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Nationals trade Yan Gomes, Josh Harrison and Jon Lester to cap off fire sale

Catcher Yan Gomes has been traded to the Oakland Athletics. (Katherine Frey/The Washington Post)

When Mike Rizzo raised the possibility of selling at the trade deadline, way back in the distant past of July 20, he promised to go all-in on whatever direction the Washington Nationals chose. And then he very much did.

Just before MLB’s 4 p.m. deadline on Friday, Rizzo and the Nationals completed a full sell-off by trading catcher Yan Gomes and infielder Josh Harrison to the Oakland Athletics, then shipping starter Jon Lester to the St. Louis Cardinals. In all, in less than 30 hours, they dealt Gomes, Harrison, Lester, Max Scherzer, Trea Turner, Kyle Schwarber, Brad Hand and Daniel Hudson for 12 players, improving their thin farm system and punting on an injury-filled season.

“We got everything out of this group that we could have … and we reached the highest levels,” Rizzo said Friday afternoon, once the deadline had officially passed. “For 10 straight years, we competed with the best and brightest in all of baseball. We were as good as anybody in the game; we won four division titles; we’ve been in the playoffs five times; we won a World Series with this group. And there’s no shame in having to take a step back, refocus, reboot and start the process again.

“And that’s what we’re preparing to do. We felt looking at our talent base in the big leagues, after the covid situations, the injury situations and the performance on the field, that it was time.”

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The return for Gomes and Harrison was catcher Drew Millas and a pair of right-handed pitchers: Seth Shuman and Richard Guasch. Scherzer and Turner went to the Los Angeles for catcher Keibert Ruiz, right-handed pitchers Josiah Gray and Gerardo Carrillo, and outfielder Donovan Casey. Schwarber went to the Boston Red Sox for right-handed pitcher Aldo Ramirez, and Lester to the Cardinals for outfielder Lane Thomas. Hudson went to the San Diego Padres for right-handed pitcher Mason Thompson and shortstop Jordy Barley. And Hand went to the Toronto Blue Jays for catcher Riley Adams.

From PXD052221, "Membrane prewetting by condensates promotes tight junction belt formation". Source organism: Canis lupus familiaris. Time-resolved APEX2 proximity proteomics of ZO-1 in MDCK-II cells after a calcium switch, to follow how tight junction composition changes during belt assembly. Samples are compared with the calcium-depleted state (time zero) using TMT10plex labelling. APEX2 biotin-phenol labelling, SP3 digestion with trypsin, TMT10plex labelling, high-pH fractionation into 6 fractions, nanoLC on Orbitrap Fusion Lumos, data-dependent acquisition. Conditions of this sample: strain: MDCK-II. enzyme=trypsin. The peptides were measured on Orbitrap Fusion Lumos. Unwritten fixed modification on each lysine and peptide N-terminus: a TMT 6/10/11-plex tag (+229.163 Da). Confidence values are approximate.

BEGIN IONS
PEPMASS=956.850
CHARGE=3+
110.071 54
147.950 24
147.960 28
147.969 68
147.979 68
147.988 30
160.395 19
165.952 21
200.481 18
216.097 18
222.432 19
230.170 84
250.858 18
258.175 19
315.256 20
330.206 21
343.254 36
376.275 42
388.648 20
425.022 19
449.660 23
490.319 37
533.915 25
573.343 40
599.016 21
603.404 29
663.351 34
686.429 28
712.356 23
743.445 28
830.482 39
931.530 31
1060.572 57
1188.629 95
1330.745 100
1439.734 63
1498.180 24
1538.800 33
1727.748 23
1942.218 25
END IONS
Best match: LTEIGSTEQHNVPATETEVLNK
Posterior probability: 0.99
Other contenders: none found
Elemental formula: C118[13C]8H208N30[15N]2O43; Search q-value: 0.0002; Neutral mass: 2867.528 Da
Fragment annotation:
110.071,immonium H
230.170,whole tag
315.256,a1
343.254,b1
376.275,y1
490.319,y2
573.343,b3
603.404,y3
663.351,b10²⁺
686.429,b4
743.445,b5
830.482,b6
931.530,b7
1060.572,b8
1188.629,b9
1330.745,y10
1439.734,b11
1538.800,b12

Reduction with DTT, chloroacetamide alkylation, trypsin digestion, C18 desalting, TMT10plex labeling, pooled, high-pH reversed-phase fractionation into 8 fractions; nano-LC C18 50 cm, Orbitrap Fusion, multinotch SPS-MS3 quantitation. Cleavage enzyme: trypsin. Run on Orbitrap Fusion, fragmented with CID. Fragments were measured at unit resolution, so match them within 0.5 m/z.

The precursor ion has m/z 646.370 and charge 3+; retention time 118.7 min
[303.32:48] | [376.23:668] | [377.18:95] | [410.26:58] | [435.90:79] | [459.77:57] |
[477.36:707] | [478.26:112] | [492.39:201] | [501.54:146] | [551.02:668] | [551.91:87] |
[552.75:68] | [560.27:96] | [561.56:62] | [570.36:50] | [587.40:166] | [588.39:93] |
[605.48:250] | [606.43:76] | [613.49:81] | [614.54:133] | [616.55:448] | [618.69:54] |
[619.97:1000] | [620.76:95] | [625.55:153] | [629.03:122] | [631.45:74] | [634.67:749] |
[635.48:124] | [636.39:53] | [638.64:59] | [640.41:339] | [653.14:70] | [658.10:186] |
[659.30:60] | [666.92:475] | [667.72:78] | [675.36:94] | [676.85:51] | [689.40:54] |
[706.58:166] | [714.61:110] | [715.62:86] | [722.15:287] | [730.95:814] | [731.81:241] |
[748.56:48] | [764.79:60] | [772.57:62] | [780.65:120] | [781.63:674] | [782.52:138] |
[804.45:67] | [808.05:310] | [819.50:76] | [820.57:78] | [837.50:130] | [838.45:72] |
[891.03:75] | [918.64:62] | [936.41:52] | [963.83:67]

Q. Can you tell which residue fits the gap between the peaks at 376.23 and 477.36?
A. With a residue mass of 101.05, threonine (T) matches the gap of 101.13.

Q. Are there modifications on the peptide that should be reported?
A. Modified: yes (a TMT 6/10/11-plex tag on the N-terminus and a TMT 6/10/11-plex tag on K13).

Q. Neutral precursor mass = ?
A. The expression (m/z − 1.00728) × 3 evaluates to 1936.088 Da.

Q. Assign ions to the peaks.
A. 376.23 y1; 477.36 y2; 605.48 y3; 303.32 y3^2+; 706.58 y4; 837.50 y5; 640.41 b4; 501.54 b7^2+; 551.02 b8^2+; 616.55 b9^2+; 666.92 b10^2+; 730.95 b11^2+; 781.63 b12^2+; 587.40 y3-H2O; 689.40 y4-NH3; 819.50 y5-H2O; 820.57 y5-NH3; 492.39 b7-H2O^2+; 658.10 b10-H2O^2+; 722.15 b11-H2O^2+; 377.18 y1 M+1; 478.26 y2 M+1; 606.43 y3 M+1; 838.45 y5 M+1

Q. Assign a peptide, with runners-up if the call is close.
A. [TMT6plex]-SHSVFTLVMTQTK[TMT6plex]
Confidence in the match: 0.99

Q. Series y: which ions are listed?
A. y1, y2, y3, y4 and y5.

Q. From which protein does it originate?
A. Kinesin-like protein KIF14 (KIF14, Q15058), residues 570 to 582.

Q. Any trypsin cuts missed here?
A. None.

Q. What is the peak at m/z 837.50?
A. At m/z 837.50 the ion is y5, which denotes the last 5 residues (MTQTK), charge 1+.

Thomas, 25, has the most major league experience of the group, appearing in 84 games across three years in St. Louis. All three prospects from the Athletics were in high Class A before joining Washington. And while the Nationals stripped their roster bare — a process that will be tough for any fan to swallow — they flipped seven rentals for what they hope are pieces of their future.

Scherzer, Hudson, Hand, Schwarber, Gomes, Harrison and Lester were either on one-year deals or in the final season of a longer contract. Turner was the outlier, a 28-year-old star still more than a year from free agency. But Rizzo saw a chance to build, to look beyond, and jumped.

The trades addressed a dearth of strong catchers in the Nationals’ system. Ruiz, the prize of the haul, is 23 and at the top of most prospect lists. He could be close to debuting with Washington, according to Rizzo. So could Gray, the 23-year-old righty from Los Angeles, who already pitched twice for the Dodgers in 2021. Adams, a tall catcher with potential power, is headed to the Class AAA Rochester Red Wings. Millas, the third add at the position, is a plus defender who was having a strong offensive season with the Class A Lansing Lugnuts.

There are young pitchers, too, which is typical for Washington, including the hard-throwing Thompson and Ramirez, a high-upside 20-year-old from Mexico. And there was room for both excitement and sadness inside the organization Friday, as one chapter slammed closed and the next began. Each feeling was found in Dave Martinez’s voice.

“It’s been tough to say goodbye to everybody,” said Martinez, the Nationals’ manager, speaking low with tears in his eyes. “But these guys all have a special place … not only here for the city of Washington and the Nationals fans but definitely a special place in my heart.”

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